RESULTS The most important determinants of the magnitude of the dermal suture removal forces are the suture material and the time of removal (Figures 1 and 2). Immediately after wound closure (T,), the mean suture removal forces for the 3-O and 5-O polypropylene sutures are significantly less than those for the other sutures (P < 0.05). Three days after wound closure, the suture removal forces for the 3-O polypropylene sutures are significantly less than those for the nylon sutures (P < 0.05) (Figure 1). At 3 and 7 days after wound closure, the removal forces for the 3-O polypropylene sutures are less than those for either the 3-O polybutester or 3-O polybutylene terephthalate, but these differences are not statistically different. For the 5-Omonofilament sutures, the suture removal forces for the nylon sutures are the greatest of the study. The suture removal forces for the 5-O nylon suture differs significantly from those of the polybutester and polybutylene terephthalate sutures three days after closure. As the time interval after wound closure increases, the magnitude of the suture removal forces decreases. Immediately after wound closure, the suture removal forces for the 3-O monofilament nonabsorbable sutures are significantly greater than those suture removal forces encountered with comparable size sutures 7 days after wound closure (P < 0.05). For the 5-O monofilament nylon, polybutester, and polybutylene terephthalate, the suture removal forces immediately after closure are significantly greater than those recorded 7 days later (P < 0.05). The suture removal forces for the 5-O polypropylene sutures immediately after closure are greater than those noted 7 days later, but these differences are not statistically significant. The size of suture material (3-O versus 5-O) does not significantly influence the magnitude of the suture removal forces at the different time intervals after wound closure.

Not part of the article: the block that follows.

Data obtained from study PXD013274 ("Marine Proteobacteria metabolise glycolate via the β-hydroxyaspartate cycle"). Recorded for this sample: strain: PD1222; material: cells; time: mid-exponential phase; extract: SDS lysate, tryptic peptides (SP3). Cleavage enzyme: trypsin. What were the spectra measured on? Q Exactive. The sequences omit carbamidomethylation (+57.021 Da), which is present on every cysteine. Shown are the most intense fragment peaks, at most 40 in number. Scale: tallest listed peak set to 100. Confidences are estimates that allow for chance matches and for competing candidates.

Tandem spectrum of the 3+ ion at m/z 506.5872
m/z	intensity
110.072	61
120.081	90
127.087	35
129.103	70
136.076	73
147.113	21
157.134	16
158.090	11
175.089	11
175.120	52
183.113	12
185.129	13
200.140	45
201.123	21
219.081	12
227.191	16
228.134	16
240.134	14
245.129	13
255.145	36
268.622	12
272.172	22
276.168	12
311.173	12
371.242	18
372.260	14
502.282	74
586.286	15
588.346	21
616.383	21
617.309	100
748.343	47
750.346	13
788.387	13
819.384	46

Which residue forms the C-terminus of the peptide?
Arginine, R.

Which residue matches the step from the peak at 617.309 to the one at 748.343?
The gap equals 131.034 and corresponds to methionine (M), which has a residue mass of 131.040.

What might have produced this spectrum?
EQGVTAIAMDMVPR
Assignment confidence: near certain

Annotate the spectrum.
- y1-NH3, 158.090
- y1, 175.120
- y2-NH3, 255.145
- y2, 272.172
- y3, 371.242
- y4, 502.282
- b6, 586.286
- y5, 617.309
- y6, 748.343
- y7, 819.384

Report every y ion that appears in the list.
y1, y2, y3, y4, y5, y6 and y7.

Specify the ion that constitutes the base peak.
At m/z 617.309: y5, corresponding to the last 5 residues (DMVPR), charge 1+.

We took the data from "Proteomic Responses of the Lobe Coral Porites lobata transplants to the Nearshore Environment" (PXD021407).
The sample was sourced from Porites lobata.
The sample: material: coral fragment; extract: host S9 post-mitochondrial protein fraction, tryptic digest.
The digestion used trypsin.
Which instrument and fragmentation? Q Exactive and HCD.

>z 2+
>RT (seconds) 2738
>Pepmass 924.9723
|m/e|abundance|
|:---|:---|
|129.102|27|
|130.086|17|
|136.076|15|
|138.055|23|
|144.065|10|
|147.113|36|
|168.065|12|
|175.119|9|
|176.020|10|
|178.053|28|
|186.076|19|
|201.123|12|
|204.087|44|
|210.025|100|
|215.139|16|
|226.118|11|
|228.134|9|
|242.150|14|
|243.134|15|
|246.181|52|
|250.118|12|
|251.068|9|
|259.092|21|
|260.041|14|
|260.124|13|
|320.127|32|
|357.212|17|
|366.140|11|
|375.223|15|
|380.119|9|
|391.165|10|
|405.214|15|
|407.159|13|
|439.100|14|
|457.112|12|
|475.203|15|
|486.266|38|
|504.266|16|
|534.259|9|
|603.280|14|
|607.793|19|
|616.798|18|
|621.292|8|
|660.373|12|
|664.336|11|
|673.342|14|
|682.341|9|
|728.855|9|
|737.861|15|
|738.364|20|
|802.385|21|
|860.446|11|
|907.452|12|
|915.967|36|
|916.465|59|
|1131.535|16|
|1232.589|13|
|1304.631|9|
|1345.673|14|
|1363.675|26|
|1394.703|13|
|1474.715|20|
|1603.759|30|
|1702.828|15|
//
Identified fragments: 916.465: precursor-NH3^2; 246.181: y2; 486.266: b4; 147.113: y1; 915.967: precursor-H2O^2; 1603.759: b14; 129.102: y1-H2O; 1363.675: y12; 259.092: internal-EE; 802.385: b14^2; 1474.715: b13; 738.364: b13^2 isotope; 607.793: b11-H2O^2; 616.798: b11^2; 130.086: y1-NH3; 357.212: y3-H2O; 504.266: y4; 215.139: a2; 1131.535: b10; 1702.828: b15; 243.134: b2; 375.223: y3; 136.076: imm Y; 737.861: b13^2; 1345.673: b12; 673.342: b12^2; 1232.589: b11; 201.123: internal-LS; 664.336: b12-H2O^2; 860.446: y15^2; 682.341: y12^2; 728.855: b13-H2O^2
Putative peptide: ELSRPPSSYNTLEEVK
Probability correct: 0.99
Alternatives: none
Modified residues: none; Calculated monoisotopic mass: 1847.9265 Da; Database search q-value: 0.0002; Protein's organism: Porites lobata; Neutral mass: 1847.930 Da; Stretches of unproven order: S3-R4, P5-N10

Dermal

Suture Removal

541

3-O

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m

MONOFILAMENT 460

80 70

SUTURES

m

28f3

i

NYLON

-POLYPROPYLENE

I

410

OPOLYBUTESTER

??

OPOLYBUTYLENE TEREPHTHALATE I

TIME

3 DAYS

To

7 DAYS

Fiaure 1. The suture removal forces for continuous dermal3-0 nonabsorbable monofilament synthetic sutures at different time intervals after closure.

5-O MONOFILAMENT

The load elongation properties of the sutures are influenced by the suture diameter and material (Figures 3 and 4). As expected, the larger diameter (3-O) sutures are more resistant to elongation than the small diameter sutures. The polybutester suture elongate under the lowest forces, followed by the polybutylene terephthalate sutures, and then the nylon sutures. The polypropylene sutures display the greatest resistance to elongation.

SUTURES

=NYLON lPOLYPROPYLENE UPOLYBUTESTER OPOLYI~UTYLENE TEREPHTHALATE

TIME

TO

7

DISCUSSION

DAYS

Flgure 2. The suture removal forces for continuous dermal CO nonabsorbable monofilament synthetic sutures at different time Intervals after closure.

In our studies, the forces required to remove polypropylene sutures from a continuous dermal closure are significantly less than those for nylon sutures, polybutester, and polybutylene terephthalate. These observations are consistent with those of other experimental as well as clinical studies. Mangus (6) observed that the forces needed to pull polypropylene sutures through a pig’s foot were significantly less than those encountered during passage of either silk or stainless steel sutures. Hopkinson and Bullen (7) had the subjective clinical impression that removal of dermal continuous polypropylene dermal sutures requires considerably less force than monofilament nylon sutures. This ease of removal of the polypropylene sutures is related to low coefficient of friction of its surface rather than to its load extension properties. We had hypothesized that suture elongation